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The 411 on RSV

Rocky Mountain Hospital for Children

DOUGLAS COUNTY – There’s a respiratory illness known as RSV (Respiratory Syncytial Virus) hitting hard this time of year. Rocky Mountain Hospital for Children is seeing an increase in patients in emergency rooms and the hospital with this illness.
 
RSV causes the cells that line the airways to slough off and plug the lungs. It’s more difficult to clear airways in small babies, which is why it’s particularly dangerous to infants. Children under the age of two years are hit the hardest. In older children and adults, RSV usually appears as a cold.
 
If school-aged children have infant siblings in their home, it’s very important to closely monitor symptoms. An infant’s health can rapidly deteriorate due to RSV, so it’s important for parents to watch for symptoms and react quickly.
 
Symptoms include coughing, rapid breathing, skin turning blue due to lack of oxygen, apnea and poor feeding. Call your doctor if you have any questions. Go to the emergency room or dial 911 if you notice your child’s breathing is labored.
 
This is a viral infection and cannot be treated with antibiotics. It is treated with supportive care.
 
RSV is highly contagious. If you have a newborn or infant under the age of two, the best advice is to keep your child at home as much as possible while this virus is in the community. Hand-washing is essential to keeping the virus at bay. There is no immunization for RSV, so again, good hand hygiene is your best defense.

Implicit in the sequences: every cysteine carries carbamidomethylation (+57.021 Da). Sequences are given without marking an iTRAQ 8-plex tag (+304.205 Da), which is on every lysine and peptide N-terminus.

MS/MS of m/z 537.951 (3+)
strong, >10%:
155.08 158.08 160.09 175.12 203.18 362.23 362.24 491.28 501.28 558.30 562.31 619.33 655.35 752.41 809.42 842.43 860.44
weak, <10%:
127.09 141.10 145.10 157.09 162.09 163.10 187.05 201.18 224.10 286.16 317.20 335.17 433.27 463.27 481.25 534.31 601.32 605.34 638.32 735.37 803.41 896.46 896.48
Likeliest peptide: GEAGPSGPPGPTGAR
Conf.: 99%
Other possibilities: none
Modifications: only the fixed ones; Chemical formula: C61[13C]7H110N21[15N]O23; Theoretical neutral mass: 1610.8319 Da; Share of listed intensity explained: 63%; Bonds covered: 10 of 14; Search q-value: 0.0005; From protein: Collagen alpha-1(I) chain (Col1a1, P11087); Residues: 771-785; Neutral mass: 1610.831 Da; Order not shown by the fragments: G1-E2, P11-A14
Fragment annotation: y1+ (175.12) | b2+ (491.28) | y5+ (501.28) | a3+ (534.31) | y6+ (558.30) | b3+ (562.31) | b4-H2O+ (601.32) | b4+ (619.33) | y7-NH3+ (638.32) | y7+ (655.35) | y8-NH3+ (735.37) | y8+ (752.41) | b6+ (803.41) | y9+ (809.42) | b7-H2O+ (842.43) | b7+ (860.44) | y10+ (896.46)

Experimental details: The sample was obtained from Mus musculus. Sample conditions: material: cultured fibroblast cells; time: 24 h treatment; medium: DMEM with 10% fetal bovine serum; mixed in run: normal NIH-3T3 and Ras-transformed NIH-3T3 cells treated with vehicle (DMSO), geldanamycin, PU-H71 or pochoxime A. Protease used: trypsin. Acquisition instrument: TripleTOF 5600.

For more information, visit rockymountainhospitalforchildren.com.

March 18, 2015 | By SCPaulsen | Category:

District News

On February 9 the PACE Center hosted Portfolio Day for students like Sladovnik. It was an opportunity for critiques from working professional artists, and workshops. It culminates in the "Bright Futures" art exhibit - a showcase of selected work on display February 16-27.

Last month, the Board of Education passed a resolution tasking the Superintendent to convene a task force inclusive of members of the general public and staff members. This task force will develop a survey for parents of students eligible for special education services and a survey for staff members who serve students eligible for special education services.

Board members sitting at the dais

CASTLE ROCK - On February 6, the Douglas County School District (DCSD) Board of Education confirmed its commitment to begin the process of seeking approval from voters for additional local funding.

“Our children need a bond and mill levy override (MLO) to be passed in 2018, beyond any doubt,” said DCSD Board of Education President David Ray. “We want to move forward immediately with the necessary processes and collaboration with our community in order to finalize a formal funding package.”